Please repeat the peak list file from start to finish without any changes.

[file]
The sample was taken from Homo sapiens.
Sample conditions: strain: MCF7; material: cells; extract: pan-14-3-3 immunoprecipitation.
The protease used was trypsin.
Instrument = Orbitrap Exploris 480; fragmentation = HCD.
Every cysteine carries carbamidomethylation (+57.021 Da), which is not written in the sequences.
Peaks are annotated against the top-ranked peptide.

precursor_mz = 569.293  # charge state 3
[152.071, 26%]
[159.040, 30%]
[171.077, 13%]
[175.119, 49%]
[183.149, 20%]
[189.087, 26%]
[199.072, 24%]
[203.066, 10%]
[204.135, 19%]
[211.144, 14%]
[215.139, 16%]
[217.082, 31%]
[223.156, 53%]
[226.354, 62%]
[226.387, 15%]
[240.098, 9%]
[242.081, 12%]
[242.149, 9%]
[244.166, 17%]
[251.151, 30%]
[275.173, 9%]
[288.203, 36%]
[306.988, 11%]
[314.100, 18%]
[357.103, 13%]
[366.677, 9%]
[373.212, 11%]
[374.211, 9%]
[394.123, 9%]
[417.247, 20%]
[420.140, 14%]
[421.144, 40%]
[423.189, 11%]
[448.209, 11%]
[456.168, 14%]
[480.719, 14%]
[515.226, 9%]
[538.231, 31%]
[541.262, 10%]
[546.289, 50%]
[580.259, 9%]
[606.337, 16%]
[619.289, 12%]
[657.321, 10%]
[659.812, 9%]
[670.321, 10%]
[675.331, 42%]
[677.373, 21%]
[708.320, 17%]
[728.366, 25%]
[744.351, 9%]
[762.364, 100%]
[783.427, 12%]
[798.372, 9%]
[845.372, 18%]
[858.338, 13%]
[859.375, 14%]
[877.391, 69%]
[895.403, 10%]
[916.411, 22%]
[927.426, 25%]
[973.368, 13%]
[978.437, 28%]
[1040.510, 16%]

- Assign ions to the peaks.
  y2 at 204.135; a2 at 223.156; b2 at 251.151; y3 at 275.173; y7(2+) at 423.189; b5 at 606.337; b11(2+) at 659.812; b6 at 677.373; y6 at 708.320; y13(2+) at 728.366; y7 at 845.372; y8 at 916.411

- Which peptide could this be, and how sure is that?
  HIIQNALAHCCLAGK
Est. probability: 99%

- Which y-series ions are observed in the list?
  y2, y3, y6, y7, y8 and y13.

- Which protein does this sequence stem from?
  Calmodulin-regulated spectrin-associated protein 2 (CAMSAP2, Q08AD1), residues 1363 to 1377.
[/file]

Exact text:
The sample was taken from Homo sapiens.
Sample conditions: strain: MCF7; material: cells; extract: pan-14-3-3 immunoprecipitation.
The protease used was trypsin.
Instrument = Orbitrap Exploris 480; fragmentation = HCD.
Every cysteine carries carbamidomethylation (+57.021 Da), which is not written in the sequences.
Peaks are annotated against the top-ranked peptide.

precursor_mz = 569.293  # charge state 3
[152.071, 26%]
[159.040, 30%]
[171.077, 13%]
[175.119, 49%]
[183.149, 20%]
[189.087, 26%]
[199.072, 24%]
[203.066, 10%]
[204.135, 19%]
[211.144, 14%]
[215.139, 16%]
[217.082, 31%]
[223.156, 53%]
[226.354, 62%]
[226.387, 15%]
[240.098, 9%]
[242.081, 12%]
[242.149, 9%]
[244.166, 17%]
[251.151, 30%]
[275.173, 9%]
[288.203, 36%]
[306.988, 11%]
[314.100, 18%]
[357.103, 13%]
[366.677, 9%]
[373.212, 11%]
[374.211, 9%]
[394.123, 9%]
[417.247, 20%]
[420.140, 14%]
[421.144, 40%]
[423.189, 11%]
[448.209, 11%]
[456.168, 14%]
[480.719, 14%]
[515.226, 9%]
[538.231, 31%]
[541.262, 10%]
[546.289, 50%]
[580.259, 9%]
[606.337, 16%]
[619.289, 12%]
[657.321, 10%]
[659.812, 9%]
[670.321, 10%]
[675.331, 42%]
[677.373, 21%]
[708.320, 17%]
[728.366, 25%]
[744.351, 9%]
[762.364, 100%]
[783.427, 12%]
[798.372, 9%]
[845.372, 18%]
[858.338, 13%]
[859.375, 14%]
[877.391, 69%]
[895.403, 10%]
[916.411, 22%]
[927.426, 25%]
[973.368, 13%]
[978.437, 28%]
[1040.510, 16%]

- Assign ions to the peaks.
  y2 at 204.135; a2 at 223.156; b2 at 251.151; y3 at 275.173; y7(2+) at 423.189; b5 at 606.337; b11(2+) at 659.812; b6 at 677.373; y6 at 708.320; y13(2+) at 728.366; y7 at 845.372; y8 at 916.411

- Which peptide could this be, and how sure is that?
  HIIQNALAHCCLAGK
Est. probability: 99%

- Which y-series ions are observed in the list?
  y2, y3, y6, y7, y8 and y13.

- Which protein does this sequence stem from?
  Calmodulin-regulated spectrin-associated protein 2 (CAMSAP2, Q08AD1), residues 1363 to 1377.